By Jenny Vance, President, LeadJen
At the end of May, I was lucky enough to experience something very few Americans ever will: I landed on an aircraft carrier, spent the night aboard the USS John C. Stennis and flew off the carrier the following day.
Landing on a Navy vessel flight deck is one of the most difficult procedures a pilot can do. With a runway of only about 500 feet, the pilot needs to use the plane’s tailhook to snag an arresting wire. These wires, cables made from woven steel, help to stop a 54,000 lb. aircraft traveling 150 miles per hour in only two seconds.
If that isn’t dangerous enough, the flight deck itself has its own hazards. Those working on the deck must be careful not to get sucked up into an engine or blown overboard.
So why in the world would a 30-something female executive from a lead generation company be visiting the USS John C. Stennis?
To learn how a well-oiled machine–the US Navy–operates, and to take those lessons back to my company. I learned plenty of lessons, too, including:
- Younger workers can be very effective if trained properly. It’s easy to discount the Millennial generation of employees. They have a reputation for expecting a lot from employers, and for job-hopping when they get restless. However, the Navy appears to have solved this problem by giving its young members a lot of responsibility and clear training about the importance of each job. Even those who performed the most insignificant tasks understood the value of what they were doing to the success and safety of those around them.
- Workers need to understand how they’re funded. Like most businesses, the Navy operates with a budget. However, those in the Navy seem to be acutely aware of where that budget money comes from. Everyone I met on the aircraft carrier–from the admiral and captain to the seamen–talked about the ship as “the people’s ship.” A pilot of the Strike Fighter Squadron 192, also known as the Golden Dragons, told me that his plane was actually my plane, he “just got to work in it.” In other words, everyone on that ship understood that they operate via an investment from the nation. Translating this concept to the corporate world could change the workplace dynamic. Employees who understand that a company exists because the customer makes an investment by buying a product or service will operate with a new level of respect for the customer, the workplace and their peers.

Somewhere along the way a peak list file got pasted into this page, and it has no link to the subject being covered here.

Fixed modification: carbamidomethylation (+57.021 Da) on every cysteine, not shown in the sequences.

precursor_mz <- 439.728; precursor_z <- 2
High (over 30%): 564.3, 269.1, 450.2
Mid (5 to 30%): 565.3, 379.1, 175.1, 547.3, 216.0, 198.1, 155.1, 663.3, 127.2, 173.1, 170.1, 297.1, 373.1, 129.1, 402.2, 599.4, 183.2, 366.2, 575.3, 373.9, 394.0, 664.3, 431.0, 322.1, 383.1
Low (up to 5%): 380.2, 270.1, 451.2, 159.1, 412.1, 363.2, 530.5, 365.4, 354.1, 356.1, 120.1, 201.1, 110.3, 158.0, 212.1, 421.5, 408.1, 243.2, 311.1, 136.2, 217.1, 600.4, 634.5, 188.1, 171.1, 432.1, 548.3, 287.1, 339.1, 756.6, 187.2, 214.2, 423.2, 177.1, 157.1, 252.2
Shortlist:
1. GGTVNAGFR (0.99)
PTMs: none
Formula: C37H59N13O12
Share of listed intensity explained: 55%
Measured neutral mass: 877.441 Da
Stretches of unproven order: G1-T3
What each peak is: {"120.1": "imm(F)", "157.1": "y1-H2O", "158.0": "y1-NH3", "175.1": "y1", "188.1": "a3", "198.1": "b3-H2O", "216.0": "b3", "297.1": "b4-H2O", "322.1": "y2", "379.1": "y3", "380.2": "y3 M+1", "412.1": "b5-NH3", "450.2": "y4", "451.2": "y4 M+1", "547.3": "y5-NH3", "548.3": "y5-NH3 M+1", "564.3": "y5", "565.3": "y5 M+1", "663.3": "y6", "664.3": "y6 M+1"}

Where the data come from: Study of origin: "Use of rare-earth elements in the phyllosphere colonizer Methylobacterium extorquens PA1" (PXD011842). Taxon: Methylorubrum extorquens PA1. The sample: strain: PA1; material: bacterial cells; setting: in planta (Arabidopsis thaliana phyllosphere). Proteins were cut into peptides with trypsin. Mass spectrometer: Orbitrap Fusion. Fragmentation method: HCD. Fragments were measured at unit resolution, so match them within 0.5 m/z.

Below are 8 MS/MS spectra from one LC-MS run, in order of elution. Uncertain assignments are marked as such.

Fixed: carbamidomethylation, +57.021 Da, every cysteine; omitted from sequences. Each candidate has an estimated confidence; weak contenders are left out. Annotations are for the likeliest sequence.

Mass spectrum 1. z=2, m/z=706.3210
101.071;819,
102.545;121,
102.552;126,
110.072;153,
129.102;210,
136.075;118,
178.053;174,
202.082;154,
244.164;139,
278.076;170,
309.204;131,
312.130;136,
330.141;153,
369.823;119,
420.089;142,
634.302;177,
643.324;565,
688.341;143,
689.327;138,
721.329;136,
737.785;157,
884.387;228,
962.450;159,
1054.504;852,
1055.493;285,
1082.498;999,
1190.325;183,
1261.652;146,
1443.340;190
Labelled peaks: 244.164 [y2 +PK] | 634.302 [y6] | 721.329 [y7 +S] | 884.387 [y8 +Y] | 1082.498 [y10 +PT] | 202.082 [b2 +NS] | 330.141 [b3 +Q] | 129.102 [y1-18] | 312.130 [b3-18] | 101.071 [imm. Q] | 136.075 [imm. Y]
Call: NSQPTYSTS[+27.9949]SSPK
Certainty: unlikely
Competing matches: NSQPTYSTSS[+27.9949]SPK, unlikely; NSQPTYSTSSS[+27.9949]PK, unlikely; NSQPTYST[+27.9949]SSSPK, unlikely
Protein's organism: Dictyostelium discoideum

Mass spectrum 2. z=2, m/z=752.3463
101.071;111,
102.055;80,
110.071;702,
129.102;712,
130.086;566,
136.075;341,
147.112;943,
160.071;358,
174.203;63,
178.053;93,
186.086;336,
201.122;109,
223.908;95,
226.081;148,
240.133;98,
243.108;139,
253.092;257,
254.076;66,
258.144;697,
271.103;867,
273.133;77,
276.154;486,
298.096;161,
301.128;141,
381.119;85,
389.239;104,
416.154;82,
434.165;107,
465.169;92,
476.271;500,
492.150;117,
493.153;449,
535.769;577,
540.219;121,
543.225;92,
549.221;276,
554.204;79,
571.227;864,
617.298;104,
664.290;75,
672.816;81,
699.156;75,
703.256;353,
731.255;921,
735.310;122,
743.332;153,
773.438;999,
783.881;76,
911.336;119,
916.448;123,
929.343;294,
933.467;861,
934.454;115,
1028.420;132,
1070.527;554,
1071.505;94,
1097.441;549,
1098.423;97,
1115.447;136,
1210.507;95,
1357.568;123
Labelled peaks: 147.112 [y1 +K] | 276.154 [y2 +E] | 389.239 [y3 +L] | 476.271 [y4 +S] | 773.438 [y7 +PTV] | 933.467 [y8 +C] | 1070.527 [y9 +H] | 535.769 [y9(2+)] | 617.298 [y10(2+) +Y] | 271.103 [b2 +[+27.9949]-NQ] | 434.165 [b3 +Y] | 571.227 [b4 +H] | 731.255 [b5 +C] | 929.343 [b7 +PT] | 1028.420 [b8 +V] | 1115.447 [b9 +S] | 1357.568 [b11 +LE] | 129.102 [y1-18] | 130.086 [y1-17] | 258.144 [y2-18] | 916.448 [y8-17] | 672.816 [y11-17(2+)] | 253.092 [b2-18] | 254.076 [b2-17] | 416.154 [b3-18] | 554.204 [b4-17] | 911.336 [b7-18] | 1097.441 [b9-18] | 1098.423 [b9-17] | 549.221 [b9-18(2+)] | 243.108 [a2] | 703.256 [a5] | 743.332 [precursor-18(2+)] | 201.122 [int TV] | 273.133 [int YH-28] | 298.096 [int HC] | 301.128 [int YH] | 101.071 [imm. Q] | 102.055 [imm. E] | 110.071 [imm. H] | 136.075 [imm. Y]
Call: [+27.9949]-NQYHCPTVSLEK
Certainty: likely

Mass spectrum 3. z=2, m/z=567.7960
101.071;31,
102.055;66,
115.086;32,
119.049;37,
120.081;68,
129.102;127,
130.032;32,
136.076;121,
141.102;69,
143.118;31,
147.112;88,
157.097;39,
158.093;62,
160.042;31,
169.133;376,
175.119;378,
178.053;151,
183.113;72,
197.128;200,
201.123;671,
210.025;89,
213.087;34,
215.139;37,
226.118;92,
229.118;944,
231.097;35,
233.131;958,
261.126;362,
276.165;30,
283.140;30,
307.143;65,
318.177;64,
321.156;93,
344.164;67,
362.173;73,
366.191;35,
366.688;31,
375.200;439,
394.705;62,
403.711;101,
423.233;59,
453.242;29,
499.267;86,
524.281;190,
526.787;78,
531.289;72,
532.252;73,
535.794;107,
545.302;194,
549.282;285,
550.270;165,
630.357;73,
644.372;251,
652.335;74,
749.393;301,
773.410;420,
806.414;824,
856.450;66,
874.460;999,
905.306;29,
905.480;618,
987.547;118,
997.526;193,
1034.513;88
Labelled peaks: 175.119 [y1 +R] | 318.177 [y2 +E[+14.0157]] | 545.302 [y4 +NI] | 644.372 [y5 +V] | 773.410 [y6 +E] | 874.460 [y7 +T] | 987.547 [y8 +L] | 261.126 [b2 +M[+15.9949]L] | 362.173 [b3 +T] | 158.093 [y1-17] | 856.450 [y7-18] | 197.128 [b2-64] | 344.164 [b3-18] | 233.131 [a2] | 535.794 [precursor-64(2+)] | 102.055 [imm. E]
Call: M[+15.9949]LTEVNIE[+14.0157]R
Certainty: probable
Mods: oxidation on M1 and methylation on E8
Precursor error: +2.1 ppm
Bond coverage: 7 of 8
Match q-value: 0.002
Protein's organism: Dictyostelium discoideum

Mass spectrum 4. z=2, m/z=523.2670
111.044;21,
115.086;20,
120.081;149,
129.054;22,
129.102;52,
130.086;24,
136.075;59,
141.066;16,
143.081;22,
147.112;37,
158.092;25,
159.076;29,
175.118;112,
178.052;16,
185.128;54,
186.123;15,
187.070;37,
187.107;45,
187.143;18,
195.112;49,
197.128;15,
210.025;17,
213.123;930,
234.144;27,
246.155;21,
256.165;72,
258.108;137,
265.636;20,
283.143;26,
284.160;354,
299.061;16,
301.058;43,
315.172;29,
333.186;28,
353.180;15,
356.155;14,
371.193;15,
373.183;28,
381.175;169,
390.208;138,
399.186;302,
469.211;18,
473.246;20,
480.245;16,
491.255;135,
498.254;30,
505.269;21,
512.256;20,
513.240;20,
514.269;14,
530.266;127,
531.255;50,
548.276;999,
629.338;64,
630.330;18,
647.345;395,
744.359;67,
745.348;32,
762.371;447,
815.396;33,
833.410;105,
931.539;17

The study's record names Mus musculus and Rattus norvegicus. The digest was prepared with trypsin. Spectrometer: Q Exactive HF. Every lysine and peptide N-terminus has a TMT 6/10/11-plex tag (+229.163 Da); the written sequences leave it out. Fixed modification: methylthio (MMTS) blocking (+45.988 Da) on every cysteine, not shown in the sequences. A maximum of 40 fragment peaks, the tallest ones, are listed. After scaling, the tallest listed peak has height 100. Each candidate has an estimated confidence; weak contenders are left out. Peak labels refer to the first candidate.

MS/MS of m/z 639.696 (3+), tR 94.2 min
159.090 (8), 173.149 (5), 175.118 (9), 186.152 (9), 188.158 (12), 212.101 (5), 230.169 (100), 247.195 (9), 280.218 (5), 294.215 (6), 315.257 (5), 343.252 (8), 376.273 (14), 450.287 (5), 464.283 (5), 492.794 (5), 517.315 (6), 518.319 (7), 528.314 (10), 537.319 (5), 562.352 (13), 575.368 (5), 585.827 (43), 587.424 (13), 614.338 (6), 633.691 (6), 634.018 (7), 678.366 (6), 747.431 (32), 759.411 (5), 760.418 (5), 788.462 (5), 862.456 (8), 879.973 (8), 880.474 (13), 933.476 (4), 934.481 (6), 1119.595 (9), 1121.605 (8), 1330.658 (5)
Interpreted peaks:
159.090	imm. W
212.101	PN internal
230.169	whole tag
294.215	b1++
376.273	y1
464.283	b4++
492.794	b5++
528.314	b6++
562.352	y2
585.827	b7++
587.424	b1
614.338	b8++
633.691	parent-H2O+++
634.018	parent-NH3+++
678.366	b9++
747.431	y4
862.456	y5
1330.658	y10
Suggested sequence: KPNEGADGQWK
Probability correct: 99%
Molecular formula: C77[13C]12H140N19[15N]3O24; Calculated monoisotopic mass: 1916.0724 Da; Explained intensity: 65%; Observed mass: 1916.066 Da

- Every action is an opportunity to practice perfection. When an airplane lands on a carrier ship it actually speeds up as the pilot pushes the engines to full power. Not only does this make for one crazy landing, it’s also counterintuitive. The reason for the acceleration is if the tailhook misses the arresting wires, the plane must be moving fast enough to take off again. As we left the ship and made our way back to the base, I noticed that an aircraft carrier diagram was painted on the runway and we again accelerated as we landed. I asked the pilot flying with me why we did this at the base. His response was, “Why not take the opportunity to practice?” Certainly my company doesn’t deal in life or death situations, but we could treat everything we do like it’s the real scenario and get in more “practice time.”
- Show employees you value them and they will be loyal. I had the opportunity to meet a young mother who was serving as our guide on the ship. While it was hard on her to be away from her family for weeks at a time, she said the Navy offered her other benefits that made this career a better choice than her civilian career experiences. The Navy was flexible with her work schedule, invested in her education and treated her as a valued member of the team. While the Navy has high expectations of her, she is not micromanaged. This was valuable to her.
Finally, I was struck by the prevailing mindset of the naval officers I met. The motto of our armed forces is to serve and protect, and the Navy places a lot of emphasis on the word “serve.” These men and women are true servant leaders and I found them inspiring.